Another Canadian band? It'd be easy to become jaded by a scene if every band it spawned was a carbon copy of the one that preceded it. Thankfully, those crafty Canucks have ensured that there's a healthy mix of styles in their national bag of tricks, and Born Ruffians are the latest hip young things to wriggle free of it.

You may have heard bands like Born Ruffians before, but there's something about the Toronto-based trio that makes them almost completely unique. For starters, there's the fact that their UK label, Warp, is largely known for signing electronic acts - yet there's a distinct lack of gadgetry involved in the Ruffian sound. These are short, sweet ramshackle pop ditties that flit between jagged jangles, scratchy thuds and gentle buzzes like a hyperactive hummingbird.

It's no shock, then, that the most lip-smackingly addictive song on this album is called Hummingbird: a semi-frenetic, rough 'round the edges pop tune that pilfers a bassline straight from The Violent Femmes Songbook, it typifies the excitement and imagination showcased on Red, Yellow and Blue to a T. Add to that the fabulously-titled, loose twang of Badonkadonkey, the layered, organic vocals of Kurt Vonnegut, and the wonderful I Need A Life - a song that sounds like Born Ruffians have just discovered rock 'n' roll and subsequently morphed into a High School dance band from the '50s - and you've got a more-than-decent debut offering on your hands.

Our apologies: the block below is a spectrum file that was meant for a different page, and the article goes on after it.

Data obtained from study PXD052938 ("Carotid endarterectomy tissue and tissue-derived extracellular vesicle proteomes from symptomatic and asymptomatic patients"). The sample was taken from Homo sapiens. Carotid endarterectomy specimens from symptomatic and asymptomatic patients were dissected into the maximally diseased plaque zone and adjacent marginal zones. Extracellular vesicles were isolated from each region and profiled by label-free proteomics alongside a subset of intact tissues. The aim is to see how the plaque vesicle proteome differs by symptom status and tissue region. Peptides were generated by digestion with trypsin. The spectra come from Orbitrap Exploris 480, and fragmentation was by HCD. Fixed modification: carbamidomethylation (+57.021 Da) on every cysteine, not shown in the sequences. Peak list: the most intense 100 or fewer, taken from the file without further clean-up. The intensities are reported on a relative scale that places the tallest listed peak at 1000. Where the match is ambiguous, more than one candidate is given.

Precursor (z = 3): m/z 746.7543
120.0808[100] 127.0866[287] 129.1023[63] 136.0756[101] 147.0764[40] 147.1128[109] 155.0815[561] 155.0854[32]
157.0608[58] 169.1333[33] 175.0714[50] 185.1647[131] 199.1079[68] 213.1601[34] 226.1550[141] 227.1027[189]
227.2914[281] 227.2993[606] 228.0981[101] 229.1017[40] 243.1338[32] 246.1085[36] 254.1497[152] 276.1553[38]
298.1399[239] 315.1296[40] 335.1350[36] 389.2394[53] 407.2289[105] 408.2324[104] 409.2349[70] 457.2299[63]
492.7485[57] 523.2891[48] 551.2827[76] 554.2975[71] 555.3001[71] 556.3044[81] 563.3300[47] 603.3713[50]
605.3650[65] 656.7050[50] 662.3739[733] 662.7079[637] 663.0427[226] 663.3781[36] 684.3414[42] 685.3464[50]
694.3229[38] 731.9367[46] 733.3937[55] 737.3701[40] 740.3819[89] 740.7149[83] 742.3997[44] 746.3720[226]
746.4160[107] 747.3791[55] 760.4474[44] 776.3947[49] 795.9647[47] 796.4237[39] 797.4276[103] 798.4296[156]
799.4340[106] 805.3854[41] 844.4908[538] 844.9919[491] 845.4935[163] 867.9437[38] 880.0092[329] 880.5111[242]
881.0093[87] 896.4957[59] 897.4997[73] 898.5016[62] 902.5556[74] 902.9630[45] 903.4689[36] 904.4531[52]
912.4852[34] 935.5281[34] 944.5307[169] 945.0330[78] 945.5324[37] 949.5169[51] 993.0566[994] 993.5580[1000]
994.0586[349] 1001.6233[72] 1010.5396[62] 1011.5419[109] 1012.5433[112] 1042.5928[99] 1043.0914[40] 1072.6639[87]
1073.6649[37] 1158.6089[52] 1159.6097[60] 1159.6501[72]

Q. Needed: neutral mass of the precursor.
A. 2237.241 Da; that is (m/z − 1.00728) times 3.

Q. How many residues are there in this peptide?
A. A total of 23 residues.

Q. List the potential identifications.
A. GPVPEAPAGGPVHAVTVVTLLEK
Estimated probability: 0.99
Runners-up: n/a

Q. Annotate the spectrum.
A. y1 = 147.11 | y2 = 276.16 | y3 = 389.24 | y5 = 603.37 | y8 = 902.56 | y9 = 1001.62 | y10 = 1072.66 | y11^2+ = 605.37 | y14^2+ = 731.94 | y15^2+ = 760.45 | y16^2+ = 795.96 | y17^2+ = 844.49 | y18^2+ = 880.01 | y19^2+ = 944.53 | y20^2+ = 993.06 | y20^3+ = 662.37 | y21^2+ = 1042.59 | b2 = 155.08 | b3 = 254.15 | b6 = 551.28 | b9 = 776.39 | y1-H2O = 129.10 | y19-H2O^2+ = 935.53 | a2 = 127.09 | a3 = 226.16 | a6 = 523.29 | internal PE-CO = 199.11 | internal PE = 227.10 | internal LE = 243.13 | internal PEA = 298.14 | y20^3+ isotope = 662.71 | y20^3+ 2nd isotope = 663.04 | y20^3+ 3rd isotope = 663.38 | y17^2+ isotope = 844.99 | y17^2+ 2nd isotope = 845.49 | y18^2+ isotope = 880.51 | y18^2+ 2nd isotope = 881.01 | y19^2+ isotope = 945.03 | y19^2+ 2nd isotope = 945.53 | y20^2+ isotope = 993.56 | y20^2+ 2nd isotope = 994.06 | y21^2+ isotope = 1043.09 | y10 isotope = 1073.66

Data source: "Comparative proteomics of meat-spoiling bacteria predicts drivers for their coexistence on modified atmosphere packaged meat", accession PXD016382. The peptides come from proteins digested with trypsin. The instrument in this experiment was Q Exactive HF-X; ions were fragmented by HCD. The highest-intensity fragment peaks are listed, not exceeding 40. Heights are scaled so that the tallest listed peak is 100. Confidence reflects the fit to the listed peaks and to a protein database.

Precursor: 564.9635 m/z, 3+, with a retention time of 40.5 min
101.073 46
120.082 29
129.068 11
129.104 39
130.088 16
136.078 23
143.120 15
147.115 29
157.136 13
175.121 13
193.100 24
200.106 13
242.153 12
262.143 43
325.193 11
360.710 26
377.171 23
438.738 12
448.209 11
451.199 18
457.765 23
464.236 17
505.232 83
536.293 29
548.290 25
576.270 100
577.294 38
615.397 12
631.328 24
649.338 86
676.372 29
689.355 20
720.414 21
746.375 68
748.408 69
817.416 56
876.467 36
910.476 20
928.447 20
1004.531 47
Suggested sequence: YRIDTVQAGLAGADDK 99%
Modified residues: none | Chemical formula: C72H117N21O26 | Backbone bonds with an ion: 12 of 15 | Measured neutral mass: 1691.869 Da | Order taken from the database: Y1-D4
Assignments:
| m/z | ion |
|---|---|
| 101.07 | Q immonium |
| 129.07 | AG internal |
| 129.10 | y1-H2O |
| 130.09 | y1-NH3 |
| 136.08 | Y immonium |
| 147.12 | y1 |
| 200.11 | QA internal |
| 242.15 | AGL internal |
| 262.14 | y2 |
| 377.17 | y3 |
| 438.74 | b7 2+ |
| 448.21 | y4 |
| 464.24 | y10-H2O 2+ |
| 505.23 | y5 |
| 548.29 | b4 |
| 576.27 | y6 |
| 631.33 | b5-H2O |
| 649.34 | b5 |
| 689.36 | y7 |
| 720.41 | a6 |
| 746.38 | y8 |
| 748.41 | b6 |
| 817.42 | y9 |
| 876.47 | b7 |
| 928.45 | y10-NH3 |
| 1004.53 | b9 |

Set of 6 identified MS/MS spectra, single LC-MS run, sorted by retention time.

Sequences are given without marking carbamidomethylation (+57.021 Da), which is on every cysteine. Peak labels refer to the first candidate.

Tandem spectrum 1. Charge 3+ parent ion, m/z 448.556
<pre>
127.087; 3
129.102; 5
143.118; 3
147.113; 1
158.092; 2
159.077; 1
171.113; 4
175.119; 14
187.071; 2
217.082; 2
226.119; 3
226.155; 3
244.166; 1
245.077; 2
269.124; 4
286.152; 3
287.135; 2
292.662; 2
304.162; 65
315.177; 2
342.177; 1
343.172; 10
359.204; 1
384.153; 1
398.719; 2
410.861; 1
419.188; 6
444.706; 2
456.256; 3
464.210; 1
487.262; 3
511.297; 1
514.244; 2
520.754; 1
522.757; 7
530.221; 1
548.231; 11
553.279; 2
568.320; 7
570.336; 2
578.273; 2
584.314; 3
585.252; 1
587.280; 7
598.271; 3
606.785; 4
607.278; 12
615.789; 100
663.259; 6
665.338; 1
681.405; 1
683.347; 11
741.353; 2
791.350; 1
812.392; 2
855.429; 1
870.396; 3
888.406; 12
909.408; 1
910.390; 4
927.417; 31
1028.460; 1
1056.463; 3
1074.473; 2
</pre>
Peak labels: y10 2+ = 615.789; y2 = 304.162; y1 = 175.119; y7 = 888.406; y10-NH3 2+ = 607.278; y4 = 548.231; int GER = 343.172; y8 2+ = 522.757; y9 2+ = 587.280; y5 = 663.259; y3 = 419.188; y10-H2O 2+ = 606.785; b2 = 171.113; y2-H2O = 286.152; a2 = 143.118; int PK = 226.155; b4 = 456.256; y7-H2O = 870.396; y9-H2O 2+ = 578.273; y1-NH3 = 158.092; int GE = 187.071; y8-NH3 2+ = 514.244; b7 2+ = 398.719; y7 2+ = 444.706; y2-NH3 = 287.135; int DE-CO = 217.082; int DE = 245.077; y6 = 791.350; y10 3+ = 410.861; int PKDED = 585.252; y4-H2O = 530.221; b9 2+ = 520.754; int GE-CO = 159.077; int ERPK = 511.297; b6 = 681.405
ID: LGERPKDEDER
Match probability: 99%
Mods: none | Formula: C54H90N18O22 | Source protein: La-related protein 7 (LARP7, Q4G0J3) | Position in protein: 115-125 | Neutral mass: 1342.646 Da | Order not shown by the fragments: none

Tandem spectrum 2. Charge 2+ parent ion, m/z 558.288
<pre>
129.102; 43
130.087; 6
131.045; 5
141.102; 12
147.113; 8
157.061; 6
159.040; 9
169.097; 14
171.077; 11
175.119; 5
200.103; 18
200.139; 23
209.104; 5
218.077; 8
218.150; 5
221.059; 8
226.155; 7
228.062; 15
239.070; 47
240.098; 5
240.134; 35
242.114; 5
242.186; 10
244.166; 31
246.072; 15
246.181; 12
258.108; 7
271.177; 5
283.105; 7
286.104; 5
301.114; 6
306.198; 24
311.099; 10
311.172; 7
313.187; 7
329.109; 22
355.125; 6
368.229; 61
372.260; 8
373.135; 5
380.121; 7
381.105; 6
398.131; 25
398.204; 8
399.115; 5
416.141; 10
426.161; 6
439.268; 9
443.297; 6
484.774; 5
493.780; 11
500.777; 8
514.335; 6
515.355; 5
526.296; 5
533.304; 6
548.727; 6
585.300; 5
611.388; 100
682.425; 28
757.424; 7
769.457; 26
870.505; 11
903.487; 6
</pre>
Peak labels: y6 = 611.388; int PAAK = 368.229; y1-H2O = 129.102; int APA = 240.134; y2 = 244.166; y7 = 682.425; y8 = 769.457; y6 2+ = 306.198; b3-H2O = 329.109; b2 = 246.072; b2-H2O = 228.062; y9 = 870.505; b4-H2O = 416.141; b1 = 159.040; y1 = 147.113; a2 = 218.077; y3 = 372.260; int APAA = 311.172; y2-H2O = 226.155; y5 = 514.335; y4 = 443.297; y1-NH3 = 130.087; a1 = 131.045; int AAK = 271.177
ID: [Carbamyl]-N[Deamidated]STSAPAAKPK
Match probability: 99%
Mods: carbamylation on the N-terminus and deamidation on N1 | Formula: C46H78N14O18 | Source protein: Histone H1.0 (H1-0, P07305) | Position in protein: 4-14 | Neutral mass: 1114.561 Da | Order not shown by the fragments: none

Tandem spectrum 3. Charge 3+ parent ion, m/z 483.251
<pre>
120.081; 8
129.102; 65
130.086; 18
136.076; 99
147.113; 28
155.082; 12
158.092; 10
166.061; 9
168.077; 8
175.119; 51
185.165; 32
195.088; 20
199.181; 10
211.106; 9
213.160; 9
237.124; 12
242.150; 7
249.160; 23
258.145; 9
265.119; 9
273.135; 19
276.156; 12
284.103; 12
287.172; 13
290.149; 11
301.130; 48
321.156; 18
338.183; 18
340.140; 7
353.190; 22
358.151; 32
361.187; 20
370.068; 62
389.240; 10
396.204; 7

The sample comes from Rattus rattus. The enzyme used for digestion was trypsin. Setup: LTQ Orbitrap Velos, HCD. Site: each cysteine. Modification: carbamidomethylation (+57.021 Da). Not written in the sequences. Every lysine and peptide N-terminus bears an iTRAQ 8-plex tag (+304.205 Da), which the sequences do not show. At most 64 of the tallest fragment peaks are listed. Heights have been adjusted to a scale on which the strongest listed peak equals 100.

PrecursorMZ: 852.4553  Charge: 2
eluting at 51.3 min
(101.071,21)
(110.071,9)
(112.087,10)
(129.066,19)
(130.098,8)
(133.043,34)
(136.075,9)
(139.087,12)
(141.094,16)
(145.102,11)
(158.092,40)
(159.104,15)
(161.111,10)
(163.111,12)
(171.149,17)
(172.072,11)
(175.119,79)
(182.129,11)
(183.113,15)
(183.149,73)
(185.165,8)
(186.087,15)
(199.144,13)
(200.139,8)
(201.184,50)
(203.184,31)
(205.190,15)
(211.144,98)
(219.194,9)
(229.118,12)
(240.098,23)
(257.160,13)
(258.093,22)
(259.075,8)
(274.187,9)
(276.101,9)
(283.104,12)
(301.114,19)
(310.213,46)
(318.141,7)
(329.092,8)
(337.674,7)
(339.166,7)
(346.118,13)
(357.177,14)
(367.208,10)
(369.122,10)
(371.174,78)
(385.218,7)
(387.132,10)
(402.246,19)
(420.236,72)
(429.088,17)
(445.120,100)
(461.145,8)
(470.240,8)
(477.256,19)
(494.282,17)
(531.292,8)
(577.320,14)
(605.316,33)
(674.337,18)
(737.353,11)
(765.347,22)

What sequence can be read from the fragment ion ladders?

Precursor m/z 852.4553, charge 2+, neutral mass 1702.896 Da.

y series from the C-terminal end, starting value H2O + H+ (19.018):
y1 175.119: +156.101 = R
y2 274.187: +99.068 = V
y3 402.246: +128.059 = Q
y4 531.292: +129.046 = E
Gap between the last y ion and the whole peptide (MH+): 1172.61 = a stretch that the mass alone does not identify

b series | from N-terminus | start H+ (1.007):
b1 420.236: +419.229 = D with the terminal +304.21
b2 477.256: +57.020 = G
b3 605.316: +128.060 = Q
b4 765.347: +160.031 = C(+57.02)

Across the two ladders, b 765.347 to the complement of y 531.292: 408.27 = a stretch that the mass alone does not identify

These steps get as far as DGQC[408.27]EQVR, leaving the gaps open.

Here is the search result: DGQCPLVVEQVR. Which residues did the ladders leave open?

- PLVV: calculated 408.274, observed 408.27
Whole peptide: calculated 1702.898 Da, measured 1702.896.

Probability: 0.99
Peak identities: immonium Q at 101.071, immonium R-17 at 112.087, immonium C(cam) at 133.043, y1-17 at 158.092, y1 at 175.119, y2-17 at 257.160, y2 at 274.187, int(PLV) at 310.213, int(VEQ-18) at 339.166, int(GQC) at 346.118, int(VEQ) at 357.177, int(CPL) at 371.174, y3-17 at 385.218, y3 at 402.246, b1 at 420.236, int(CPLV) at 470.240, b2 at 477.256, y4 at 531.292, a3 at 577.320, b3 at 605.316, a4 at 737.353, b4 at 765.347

Lead singer Luke LaLonde's nasal warble deserves a mention, too; displaying a slack, languid range, it sounds equally at home on the starker tracks (Little Garcon) as it does on the jerky, tempo-shifting numbers (In A Mirror, Red Elephant).

They may be the cool name to drop this summer, but if Red, Yellow and Blue is Born Ruffians' bread and butter, their experiments with secondary colours could well result in a masterpiece. Until then, this is a more than satisfactory provision.